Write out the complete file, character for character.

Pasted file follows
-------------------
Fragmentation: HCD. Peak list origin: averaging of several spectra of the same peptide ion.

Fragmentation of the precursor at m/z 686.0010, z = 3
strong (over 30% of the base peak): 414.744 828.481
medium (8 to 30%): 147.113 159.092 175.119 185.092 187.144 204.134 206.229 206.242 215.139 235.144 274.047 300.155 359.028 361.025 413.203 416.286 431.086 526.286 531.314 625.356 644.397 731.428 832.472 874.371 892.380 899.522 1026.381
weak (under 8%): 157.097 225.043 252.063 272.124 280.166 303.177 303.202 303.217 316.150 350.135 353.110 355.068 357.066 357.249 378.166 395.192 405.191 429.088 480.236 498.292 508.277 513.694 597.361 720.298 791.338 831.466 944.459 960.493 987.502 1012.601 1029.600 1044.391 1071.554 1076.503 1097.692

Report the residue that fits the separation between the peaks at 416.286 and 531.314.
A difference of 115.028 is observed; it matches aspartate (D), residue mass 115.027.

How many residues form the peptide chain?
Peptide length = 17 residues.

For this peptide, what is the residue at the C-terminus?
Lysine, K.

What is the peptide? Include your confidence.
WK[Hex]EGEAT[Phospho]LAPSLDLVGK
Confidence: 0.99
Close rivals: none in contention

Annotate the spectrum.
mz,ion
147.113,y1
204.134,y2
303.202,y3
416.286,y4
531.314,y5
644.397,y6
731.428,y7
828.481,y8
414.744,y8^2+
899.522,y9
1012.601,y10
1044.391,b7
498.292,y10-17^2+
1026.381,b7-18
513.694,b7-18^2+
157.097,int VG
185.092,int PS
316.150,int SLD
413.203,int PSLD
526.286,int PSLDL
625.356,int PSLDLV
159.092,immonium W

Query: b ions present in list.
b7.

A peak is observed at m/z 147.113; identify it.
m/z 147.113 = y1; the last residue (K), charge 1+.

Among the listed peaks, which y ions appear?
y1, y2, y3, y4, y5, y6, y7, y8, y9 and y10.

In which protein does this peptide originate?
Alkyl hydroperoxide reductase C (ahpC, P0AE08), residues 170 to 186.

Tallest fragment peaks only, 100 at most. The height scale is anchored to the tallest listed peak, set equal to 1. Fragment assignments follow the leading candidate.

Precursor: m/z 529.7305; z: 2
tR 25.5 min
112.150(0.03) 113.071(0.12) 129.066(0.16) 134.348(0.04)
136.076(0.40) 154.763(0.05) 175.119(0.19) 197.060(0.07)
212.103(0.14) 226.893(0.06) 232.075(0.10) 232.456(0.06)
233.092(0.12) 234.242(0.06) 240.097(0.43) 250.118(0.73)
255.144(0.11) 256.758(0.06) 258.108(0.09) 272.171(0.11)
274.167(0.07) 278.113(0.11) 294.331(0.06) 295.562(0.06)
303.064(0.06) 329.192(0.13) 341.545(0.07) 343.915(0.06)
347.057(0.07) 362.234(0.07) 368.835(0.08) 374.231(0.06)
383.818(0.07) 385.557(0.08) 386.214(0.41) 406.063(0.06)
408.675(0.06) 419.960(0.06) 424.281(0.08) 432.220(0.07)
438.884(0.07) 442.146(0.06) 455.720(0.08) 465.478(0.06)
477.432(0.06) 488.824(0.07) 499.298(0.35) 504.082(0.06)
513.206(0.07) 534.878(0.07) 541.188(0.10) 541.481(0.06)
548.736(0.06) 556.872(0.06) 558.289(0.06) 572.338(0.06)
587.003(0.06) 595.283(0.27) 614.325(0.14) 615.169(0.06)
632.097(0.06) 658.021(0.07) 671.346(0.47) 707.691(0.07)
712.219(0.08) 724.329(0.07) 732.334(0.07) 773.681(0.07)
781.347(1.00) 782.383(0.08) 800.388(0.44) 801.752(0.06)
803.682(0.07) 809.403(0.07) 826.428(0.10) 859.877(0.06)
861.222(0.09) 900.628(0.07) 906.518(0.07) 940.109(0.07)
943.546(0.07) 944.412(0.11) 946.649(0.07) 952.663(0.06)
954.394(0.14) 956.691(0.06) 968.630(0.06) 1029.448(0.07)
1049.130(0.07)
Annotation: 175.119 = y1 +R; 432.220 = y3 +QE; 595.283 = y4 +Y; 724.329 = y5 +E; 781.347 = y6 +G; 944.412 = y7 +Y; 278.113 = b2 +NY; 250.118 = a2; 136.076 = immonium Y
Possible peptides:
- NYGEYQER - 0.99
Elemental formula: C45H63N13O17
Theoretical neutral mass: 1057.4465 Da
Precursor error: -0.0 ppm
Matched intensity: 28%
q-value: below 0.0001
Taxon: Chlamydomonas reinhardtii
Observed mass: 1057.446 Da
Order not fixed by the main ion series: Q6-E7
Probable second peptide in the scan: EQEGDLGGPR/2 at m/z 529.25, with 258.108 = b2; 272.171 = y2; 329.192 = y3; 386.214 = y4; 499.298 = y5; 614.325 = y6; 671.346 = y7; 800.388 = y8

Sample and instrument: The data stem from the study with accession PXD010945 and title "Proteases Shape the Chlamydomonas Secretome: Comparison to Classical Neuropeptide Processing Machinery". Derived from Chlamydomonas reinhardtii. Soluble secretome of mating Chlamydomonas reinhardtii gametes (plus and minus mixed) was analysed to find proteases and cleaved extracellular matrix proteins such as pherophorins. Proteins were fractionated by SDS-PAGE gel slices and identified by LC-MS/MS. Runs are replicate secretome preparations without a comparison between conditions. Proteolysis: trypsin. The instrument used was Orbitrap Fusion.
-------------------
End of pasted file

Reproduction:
Fragmentation: HCD. Peak list origin: averaging of several spectra of the same peptide ion.

Fragmentation of the precursor at m/z 686.0010, z = 3
strong (over 30% of the base peak): 414.744 828.481
medium (8 to 30%): 147.113 159.092 175.119 185.092 187.144 204.134 206.229 206.242 215.139 235.144 274.047 300.155 359.028 361.025 413.203 416.286 431.086 526.286 531.314 625.356 644.397 731.428 832.472 874.371 892.380 899.522 1026.381
weak (under 8%): 157.097 225.043 252.063 272.124 280.166 303.177 303.202 303.217 316.150 350.135 353.110 355.068 357.066 357.249 378.166 395.192 405.191 429.088 480.236 498.292 508.277 513.694 597.361 720.298 791.338 831.466 944.459 960.493 987.502 1012.601 1029.600 1044.391 1071.554 1076.503 1097.692

Report the residue that fits the separation between the peaks at 416.286 and 531.314.
A difference of 115.028 is observed; it matches aspartate (D), residue mass 115.027.

How many residues form the peptide chain?
Peptide length = 17 residues.

For this peptide, what is the residue at the C-terminus?
Lysine, K.

What is the peptide? Include your confidence.
WK[Hex]EGEAT[Phospho]LAPSLDLVGK
Confidence: 0.99
Close rivals: none in contention

Annotate the spectrum.
mz,ion
147.113,y1
204.134,y2
303.202,y3
416.286,y4
531.314,y5
644.397,y6
731.428,y7
828.481,y8
414.744,y8^2+
899.522,y9
1012.601,y10
1044.391,b7
498.292,y10-17^2+
1026.381,b7-18
513.694,b7-18^2+
157.097,int VG
185.092,int PS
316.150,int SLD
413.203,int PSLD
526.286,int PSLDL
625.356,int PSLDLV
159.092,immonium W

Query: b ions present in list.
b7.

A peak is observed at m/z 147.113; identify it.
m/z 147.113 = y1; the last residue (K), charge 1+.

Among the listed peaks, which y ions appear?
y1, y2, y3, y4, y5, y6, y7, y8, y9 and y10.

In which protein does this peptide originate?
Alkyl hydroperoxide reductase C (ahpC, P0AE08), residues 170 to 186.

Tallest fragment peaks only, 100 at most. The height scale is anchored to the tallest listed peak, set equal to 1. Fragment assignments follow the leading candidate.

Precursor: m/z 529.7305; z: 2
tR 25.5 min
112.150(0.03) 113.071(0.12) 129.066(0.16) 134.348(0.04)
136.076(0.40) 154.763(0.05) 175.119(0.19) 197.060(0.07)
212.103(0.14) 226.893(0.06) 232.075(0.10) 232.456(0.06)
233.092(0.12) 234.242(0.06) 240.097(0.43) 250.118(0.73)
255.144(0.11) 256.758(0.06) 258.108(0.09) 272.171(0.11)
274.167(0.07) 278.113(0.11) 294.331(0.06) 295.562(0.06)
303.064(0.06) 329.192(0.13) 341.545(0.07) 343.915(0.06)
347.057(0.07) 362.234(0.07) 368.835(0.08) 374.231(0.06)
383.818(0.07) 385.557(0.08) 386.214(0.41) 406.063(0.06)
408.675(0.06) 419.960(0.06) 424.281(0.08) 432.220(0.07)
438.884(0.07) 442.146(0.06) 455.720(0.08) 465.478(0.06)
477.432(0.06) 488.824(0.07) 499.298(0.35) 504.082(0.06)
513.206(0.07) 534.878(0.07) 541.188(0.10) 541.481(0.06)
548.736(0.06) 556.872(0.06) 558.289(0.06) 572.338(0.06)
587.003(0.06) 595.283(0.27) 614.325(0.14) 615.169(0.06)
632.097(0.06) 658.021(0.07) 671.346(0.47) 707.691(0.07)
712.219(0.08) 724.329(0.07) 732.334(0.07) 773.681(0.07)
781.347(1.00) 782.383(0.08) 800.388(0.44) 801.752(0.06)
803.682(0.07) 809.403(0.07) 826.428(0.10) 859.877(0.06)
861.222(0.09) 900.628(0.07) 906.518(0.07) 940.109(0.07)
943.546(0.07) 944.412(0.11) 946.649(0.07) 952.663(0.06)
954.394(0.14) 956.691(0.06) 968.630(0.06) 1029.448(0.07)
1049.130(0.07)
Annotation: 175.119 = y1 +R; 432.220 = y3 +QE; 595.283 = y4 +Y; 724.329 = y5 +E; 781.347 = y6 +G; 944.412 = y7 +Y; 278.113 = b2 +NY; 250.118 = a2; 136.076 = immonium Y
Possible peptides:
- NYGEYQER - 0.99
Elemental formula: C45H63N13O17
Theoretical neutral mass: 1057.4465 Da
Precursor error: -0.0 ppm
Matched intensity: 28%
q-value: below 0.0001
Taxon: Chlamydomonas reinhardtii
Observed mass: 1057.446 Da
Order not fixed by the main ion series: Q6-E7
Probable second peptide in the scan: EQEGDLGGPR/2 at m/z 529.25, with 258.108 = b2; 272.171 = y2; 329.192 = y3; 386.214 = y4; 499.298 = y5; 614.325 = y6; 671.346 = y7; 800.388 = y8

Sample and instrument: The data stem from the study with accession PXD010945 and title "Proteases Shape the Chlamydomonas Secretome: Comparison to Classical Neuropeptide Processing Machinery". Derived from Chlamydomonas reinhardtii. Soluble secretome of mating Chlamydomonas reinhardtii gametes (plus and minus mixed) was analysed to find proteases and cleaved extracellular matrix proteins such as pherophorins. Proteins were fractionated by SDS-PAGE gel slices and identified by LC-MS/MS. Runs are replicate secretome preparations without a comparison between conditions. Proteolysis: trypsin. The instrument used was Orbitrap Fusion.